29th Sunday in Ordinary Time, Cycle A

In today’s readings Our Lord is encouraging us to reflect a little more deeply on what we owe the world – “Caesar’s” and what we owe God. One doesn’t exclude the other, nor should it, but they are not on the same level.

The prophecy of Isaiah today is addressed to the Israelites in exile after Babylon had conquered Jerusalem and the Temple. As they hear God’s words through the prophet, they remember another prophecy they received, through Jeremiah, a prophecy they didn’t believe. They’d put their faith in the Temple, since it was God’s house, and they didn’t think the Babylonians would conquer Jerusalem, because the Temple and they as a People were founded by God. However, through the prophets God had warned them that they had stopped giving God his due, which led to disaster, exile, and the destruction of the Temple they’d relied on. Cyrus was the new king of Persia, and was defeating the Babylonians who had taken the Israelites into exile. God told the Israelites that he was using Cyrus, even though Cyrus didn’t realize it, to send them back to Israel and to rebuild the Temple. Cyrus later did exactly that. The Israelites had learned the lesson of the need to give God his due.

In today’s Gospel the Pharisees and Herodians are trying to trap Jesus in something they considered a conflict of interest between what was due to God, and what was due to Caesar. For the Pharisees, paying taxes to Caesar meant saying Caesar was a greater ruler over Israel than God, therefore greater than God. The Herodians didn’t see that as a problem, because they didn’t see paying the census tax as acknowledging anything divine about Caesar. They saw no way out of the situation, so they could trap Jesus in whatever position he took. If he sided with the Pharisees (no tax), he was against the Romans. If he sided with the Herodians (pay the tax), he was a traitor to Israel.

So Christ asks to see the coin, and tells them to clue in that God and Caesar are not on the same level. They were putting Caesar on the same level as God just because Caesar minted a coin saying so. Caesar minted his coins and set up his taxes and temples. By putting his image on the coin, he was saying, “Look what I’ve accomplished and what you owe me.” God permitted him to accumulate all this, because he knew that however Caesar used his gifts, God could use that ultimately for good. If Caesar wanted his coins and recognition, he could have them.

Caesar may have minted coins and set up taxes and temples, but God minted Caesar, and minted us: just like those coins that bore Caesar’s image, we bear the image of God, and we owe him everything because he has literally given us everything. God didn’t just construct a civilization or a set of tax laws: he created everything seen and unseen, as we pray each Sunday in the Creed. Caesar needed armies and miners and minters to produce his coins and make them worth something; God created everything out of nothing, and unlike Caesar, God expects nothing in return for all he has given us.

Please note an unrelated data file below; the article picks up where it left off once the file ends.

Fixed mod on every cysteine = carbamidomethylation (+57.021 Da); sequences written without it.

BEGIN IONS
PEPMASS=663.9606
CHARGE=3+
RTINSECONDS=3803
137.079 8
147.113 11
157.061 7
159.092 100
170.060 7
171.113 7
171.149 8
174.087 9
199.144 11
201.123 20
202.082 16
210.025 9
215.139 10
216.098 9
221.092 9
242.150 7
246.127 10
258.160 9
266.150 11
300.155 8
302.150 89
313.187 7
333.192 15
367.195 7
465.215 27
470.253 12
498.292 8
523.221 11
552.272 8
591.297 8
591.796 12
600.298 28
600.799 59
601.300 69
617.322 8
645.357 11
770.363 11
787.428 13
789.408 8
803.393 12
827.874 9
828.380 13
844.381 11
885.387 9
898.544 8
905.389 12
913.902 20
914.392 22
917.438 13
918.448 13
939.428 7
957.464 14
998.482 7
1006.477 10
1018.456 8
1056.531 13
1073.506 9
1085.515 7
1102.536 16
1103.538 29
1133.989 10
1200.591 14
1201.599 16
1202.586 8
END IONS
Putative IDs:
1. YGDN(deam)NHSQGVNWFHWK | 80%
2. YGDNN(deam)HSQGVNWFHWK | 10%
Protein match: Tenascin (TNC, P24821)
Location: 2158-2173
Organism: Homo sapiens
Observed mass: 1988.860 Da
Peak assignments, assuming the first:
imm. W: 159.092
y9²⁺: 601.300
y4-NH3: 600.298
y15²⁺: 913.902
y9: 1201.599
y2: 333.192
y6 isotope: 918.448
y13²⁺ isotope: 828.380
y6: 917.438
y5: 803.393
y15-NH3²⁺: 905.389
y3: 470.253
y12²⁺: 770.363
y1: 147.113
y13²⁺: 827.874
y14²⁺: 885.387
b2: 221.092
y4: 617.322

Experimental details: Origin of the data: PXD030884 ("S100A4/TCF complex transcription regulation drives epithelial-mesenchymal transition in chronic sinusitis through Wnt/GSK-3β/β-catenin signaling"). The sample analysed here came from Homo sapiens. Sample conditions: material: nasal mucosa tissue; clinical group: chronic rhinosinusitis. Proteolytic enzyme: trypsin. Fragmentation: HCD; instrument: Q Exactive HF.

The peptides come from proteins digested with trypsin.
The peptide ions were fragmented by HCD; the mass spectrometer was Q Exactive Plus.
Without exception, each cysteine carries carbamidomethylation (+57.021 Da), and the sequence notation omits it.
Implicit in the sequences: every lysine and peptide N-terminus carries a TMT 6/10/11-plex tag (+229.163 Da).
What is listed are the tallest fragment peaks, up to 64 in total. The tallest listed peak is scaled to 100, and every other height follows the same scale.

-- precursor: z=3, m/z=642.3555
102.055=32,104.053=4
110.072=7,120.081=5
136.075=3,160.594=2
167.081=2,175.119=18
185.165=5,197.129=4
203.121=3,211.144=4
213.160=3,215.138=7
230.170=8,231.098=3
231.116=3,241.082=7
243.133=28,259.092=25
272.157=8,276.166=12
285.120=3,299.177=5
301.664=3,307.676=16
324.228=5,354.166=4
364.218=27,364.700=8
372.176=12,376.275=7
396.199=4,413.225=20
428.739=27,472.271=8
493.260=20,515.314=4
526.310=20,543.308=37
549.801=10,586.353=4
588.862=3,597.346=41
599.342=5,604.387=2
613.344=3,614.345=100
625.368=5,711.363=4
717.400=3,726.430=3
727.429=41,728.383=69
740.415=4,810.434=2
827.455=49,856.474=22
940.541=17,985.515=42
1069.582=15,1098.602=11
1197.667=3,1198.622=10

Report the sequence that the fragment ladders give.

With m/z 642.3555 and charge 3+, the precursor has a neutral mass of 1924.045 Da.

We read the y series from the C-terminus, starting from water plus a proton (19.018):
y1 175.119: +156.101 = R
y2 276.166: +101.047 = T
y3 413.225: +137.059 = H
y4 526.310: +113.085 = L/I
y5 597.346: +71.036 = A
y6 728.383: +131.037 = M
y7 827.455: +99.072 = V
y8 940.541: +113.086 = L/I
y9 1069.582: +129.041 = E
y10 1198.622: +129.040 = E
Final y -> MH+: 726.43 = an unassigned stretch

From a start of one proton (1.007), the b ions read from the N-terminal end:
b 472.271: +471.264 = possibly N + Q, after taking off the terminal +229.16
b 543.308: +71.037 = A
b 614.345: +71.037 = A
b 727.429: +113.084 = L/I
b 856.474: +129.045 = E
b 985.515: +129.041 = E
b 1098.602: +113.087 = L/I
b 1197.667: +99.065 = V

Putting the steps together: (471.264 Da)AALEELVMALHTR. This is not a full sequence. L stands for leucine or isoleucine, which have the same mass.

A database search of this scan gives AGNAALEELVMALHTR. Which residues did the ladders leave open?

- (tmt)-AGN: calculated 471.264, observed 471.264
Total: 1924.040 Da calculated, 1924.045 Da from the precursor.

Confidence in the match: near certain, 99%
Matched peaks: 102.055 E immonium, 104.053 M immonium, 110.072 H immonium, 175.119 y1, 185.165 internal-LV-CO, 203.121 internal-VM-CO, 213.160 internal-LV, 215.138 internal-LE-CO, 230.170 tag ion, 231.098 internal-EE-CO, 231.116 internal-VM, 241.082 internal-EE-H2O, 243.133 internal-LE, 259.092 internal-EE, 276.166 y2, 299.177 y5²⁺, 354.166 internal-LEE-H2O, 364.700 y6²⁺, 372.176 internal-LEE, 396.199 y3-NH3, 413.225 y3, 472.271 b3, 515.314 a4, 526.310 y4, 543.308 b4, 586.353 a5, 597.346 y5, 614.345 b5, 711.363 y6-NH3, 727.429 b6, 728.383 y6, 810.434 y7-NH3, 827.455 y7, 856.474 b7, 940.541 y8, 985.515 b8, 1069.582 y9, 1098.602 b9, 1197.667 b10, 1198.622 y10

Let’s reject efforts to mint the truth. God doesn’t play politics: he is the lord of life and history. To consider him a political player is simply beneath him. The Pharisees and Herodians were trying to trap him into expressing a political opinion on paying a census tax to Caesar, which some saw as sacrilegious and others saw as their civic duty. To be fair, in Our Lord’s time on earth the lines between civic and religious duty were blurred. By giving to Caesar what is his and to God what is God’s, Jesus is reminding us that each of those two things are important on their own level, but they are not on the same level.

The real danger comes when civil authority tries to go beyond minting coins and thinks it can mint the truth. Declaring the state as all-knowing, just as imposing one expression of religion as the definitive one, ignoring the freedom to believe as you choose, is an attempt to mint the truth, and it is trying to give to Caesar what is really God’s. God is the source of all truth, and he has woven the truth into his creation so that all men of good will can find it and follow it.

Sadly there are still many attempts today to mint the truth: religious fundamentalism imposed by force, attempts to redefine basic natural institutions, such as marriage, etc. Let’s ask for the wisdom and the courage to always see what is due to God, what is due to Caesar, and to fulfill our true obligations to both.

Readings: Isaiah 45:1, 4–6; Psalm 96:1, 3–5, 7–10; 1 Thessalonians 1:1–5b; Matthew 22:15–21.